Wednesday, November 2, 2011

University of Hawaii: theoretical justification for using Rituximab in ME and CFS

DrSpeedy replied to jvandermeer on 02 Nov 2011 at 12:59 GMT:
Most of the issues raised by Van der Meer and colleagues have been kindly addressed by Prof Jonathan Edwards and Prof Olav Mella.

There is however one thing I would like to add.

Van der Meer and colleagues start off by saying that "The finding of Fluge et al [1] that B lymphocyte depletion the anti-CD20 monoclonal antibody, Rituximab (RTX) has beneficial effects in patients with chronic fatigue syndrome is astonishing, particularly since they do not present any theoretical justification for using RTX."

As we all know, many discoveries in medicine are actually made by accident. We are treating one problem, and by accident, find out that the treatment works for something else. A famous example is the discovery that Viagra didn't work very well for hypertension but works really well for erectile dysfunction. As Prof Mella has described, they were treating a patient with lymphoma with Rituximab and then discovered that it works very well for chronic fatigue syndrome or Myalgic Encephalomyelitis as well. With these sort of accidental findings, the theoretical justification can only be sought afterwards obviously.

People who are familiar with ME or CFS as some want to call it, know that there are almost 5000 research papers showing all sorts of physical abnormalities in this very disabling disease. Most of these abnormalities centre around the mitochondria, immune dysfunction and ongoing viral infections.

A recent study by Yabusaki and colleagues from the University of Hawaii showed that 95% of ME/CFS Patients have Anticardiolipin Antibodies, suggesting that ME/CFS may be an autoimmune condition. And they continued by giving the following theoretical justification for using Rituximab in ME/CFS:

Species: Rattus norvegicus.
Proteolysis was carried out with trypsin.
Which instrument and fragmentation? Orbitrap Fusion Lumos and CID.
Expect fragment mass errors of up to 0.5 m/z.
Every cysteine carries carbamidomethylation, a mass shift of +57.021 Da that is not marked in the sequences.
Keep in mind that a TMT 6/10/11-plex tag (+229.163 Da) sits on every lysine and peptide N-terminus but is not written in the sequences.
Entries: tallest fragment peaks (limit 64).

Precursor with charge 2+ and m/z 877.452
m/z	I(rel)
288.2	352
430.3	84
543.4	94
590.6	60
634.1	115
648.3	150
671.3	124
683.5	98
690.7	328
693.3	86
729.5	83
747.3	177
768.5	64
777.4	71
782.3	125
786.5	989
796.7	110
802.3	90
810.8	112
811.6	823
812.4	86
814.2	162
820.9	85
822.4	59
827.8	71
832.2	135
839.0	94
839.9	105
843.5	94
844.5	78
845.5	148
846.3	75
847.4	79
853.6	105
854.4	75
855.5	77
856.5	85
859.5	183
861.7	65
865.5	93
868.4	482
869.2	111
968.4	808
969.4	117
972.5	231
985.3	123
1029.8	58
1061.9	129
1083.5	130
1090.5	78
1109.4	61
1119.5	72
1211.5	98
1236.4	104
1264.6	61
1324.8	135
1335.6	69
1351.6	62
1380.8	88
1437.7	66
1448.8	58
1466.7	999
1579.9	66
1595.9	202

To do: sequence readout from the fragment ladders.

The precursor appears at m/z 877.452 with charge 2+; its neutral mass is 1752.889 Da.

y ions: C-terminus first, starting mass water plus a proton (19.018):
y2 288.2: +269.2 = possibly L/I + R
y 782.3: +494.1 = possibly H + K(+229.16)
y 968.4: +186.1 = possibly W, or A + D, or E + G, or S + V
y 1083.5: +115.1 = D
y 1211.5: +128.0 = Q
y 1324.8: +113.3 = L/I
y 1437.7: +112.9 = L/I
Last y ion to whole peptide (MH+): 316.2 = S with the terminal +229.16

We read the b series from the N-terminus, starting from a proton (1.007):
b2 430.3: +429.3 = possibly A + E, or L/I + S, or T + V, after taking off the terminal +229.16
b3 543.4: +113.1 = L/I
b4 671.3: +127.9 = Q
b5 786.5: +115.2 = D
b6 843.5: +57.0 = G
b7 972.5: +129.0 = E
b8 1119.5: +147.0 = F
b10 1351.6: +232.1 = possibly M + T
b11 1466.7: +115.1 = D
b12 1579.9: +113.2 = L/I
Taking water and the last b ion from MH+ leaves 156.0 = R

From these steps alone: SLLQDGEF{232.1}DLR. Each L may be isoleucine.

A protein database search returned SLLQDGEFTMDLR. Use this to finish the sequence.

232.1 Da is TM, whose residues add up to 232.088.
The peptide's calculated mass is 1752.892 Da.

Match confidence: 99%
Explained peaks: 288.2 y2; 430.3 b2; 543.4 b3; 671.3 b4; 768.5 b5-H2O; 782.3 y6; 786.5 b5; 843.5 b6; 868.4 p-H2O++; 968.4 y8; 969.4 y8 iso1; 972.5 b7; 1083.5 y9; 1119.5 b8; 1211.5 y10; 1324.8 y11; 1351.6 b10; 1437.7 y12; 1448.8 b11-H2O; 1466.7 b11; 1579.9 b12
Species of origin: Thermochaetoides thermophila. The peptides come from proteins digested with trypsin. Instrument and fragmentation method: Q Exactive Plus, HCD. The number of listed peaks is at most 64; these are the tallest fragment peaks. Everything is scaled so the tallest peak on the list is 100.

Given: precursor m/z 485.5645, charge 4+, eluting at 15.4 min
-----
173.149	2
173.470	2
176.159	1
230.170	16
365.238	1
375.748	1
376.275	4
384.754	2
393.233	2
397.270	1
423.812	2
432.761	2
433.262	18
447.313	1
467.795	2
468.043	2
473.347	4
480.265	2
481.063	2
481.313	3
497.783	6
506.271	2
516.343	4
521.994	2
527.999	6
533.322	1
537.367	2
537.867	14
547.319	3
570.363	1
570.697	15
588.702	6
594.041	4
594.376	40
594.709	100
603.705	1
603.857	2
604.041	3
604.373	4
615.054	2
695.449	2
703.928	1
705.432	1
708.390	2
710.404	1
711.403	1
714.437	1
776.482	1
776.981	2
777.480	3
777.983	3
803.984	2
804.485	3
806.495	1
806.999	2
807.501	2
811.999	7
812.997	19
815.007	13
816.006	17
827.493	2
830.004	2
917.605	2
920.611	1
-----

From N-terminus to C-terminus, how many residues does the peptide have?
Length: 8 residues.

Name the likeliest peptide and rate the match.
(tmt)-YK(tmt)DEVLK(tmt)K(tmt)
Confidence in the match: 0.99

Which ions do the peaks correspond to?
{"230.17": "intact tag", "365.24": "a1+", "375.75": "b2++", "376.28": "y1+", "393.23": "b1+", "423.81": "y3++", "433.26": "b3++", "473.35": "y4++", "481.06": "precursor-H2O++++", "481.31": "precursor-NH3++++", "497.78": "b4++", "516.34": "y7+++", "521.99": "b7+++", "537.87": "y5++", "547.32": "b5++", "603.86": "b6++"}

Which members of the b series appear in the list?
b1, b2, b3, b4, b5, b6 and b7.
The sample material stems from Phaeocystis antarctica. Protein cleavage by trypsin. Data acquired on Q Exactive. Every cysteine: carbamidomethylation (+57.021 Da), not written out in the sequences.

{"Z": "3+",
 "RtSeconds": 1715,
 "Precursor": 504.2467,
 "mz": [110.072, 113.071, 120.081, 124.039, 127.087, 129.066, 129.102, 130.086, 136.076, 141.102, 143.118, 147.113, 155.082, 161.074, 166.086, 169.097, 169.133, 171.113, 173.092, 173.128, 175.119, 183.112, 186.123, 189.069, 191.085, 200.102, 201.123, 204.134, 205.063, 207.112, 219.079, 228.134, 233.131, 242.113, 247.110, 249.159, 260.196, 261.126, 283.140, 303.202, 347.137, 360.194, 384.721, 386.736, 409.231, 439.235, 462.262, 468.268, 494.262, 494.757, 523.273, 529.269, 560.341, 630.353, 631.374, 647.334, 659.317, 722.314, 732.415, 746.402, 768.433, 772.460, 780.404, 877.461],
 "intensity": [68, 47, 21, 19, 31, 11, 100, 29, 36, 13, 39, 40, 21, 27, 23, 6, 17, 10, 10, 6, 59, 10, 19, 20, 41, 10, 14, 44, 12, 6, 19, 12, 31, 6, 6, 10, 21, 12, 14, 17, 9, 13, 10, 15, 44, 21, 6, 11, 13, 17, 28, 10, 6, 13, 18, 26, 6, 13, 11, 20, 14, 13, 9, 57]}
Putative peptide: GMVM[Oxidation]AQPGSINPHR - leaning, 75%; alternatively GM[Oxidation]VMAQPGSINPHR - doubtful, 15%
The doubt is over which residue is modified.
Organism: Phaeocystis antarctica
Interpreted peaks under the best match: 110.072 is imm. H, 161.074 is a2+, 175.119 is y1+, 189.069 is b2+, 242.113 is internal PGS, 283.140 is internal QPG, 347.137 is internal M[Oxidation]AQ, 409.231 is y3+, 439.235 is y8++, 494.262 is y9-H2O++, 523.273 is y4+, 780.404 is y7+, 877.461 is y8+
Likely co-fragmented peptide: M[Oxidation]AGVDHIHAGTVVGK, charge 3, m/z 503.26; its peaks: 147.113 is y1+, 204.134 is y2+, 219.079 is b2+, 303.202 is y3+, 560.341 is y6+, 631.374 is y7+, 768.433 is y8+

"As a possible autoimmune disease, CFS patients may be treated by suppression of the ACA or by diminishing the antigen CL in serum. Previous studies have shown that treatment with monoclonal antibodies to B cells reduces ACA levels to normal in patients with autoimmune disease, leading to clinical improvements.

Specifically, Rituximab, a chimeric monoclonal CD20 antibody, has been shown to normalize high ACA serum titers of patients with autoimmune systemic lupus erythematosus, rheumatoid arthritis, autoimmune thrombocytopenia, and autoimmune hemolytic anemia.
Rituximab may serve as an effective therapeutic agent for ameliorating the symptoms of CFS." (1).

(1) Y. Hokama, C. Empey Campora, C. Hara, T. Kuribayashi,
D. Le Huynh, and K. Yabusaki, Anticardiolipin Antibodies in the Sera of Patients with Diagnosed
Chronic Fatigue Syndrome, Journal of Clinical Laboratory Analysis 23 : 210–212 (2009)

Competing interests declared: I am a Family Physician or GP as it is called in Australia or the UK. I am also an ME patient unfortunately. Bedbound that is. So at the moment I’m in private practice so to speak.

I have the following conflict of interest: I would like to get better and see that the wasting of public money on CBT (talk therapy for a neurological disease, really helpful) and other silly therapies for ME stops, and will be used in better ways.


~SerendipityCat~ said...

Go Speedy!!! <3

CJD said...

I so much appreciate your blog. It's helpful to have someone put all the medical mumbo-jumbo into plain English. And, because you have ME, you can totally understand the patient's view, not just an MD view....Prayers & Blessings.

Anonymous said...

thank you for putting this together for us
hope they clarify the research subjects carefully so we know whether it applies to ME, or just to CFS.

Ohdeudeu said...

Anyone can tell me why in this study only 7% of ME/CFS patients have Anticardiolipin Antibodies (IGm) ?

Ohdeudeu said...

The correct link:

Ohdeudeu said...

Sorry I need to headhache the URL:

Anonymous said...

This work was funded for years by the National CFIDS Foundation. Big thanks to them!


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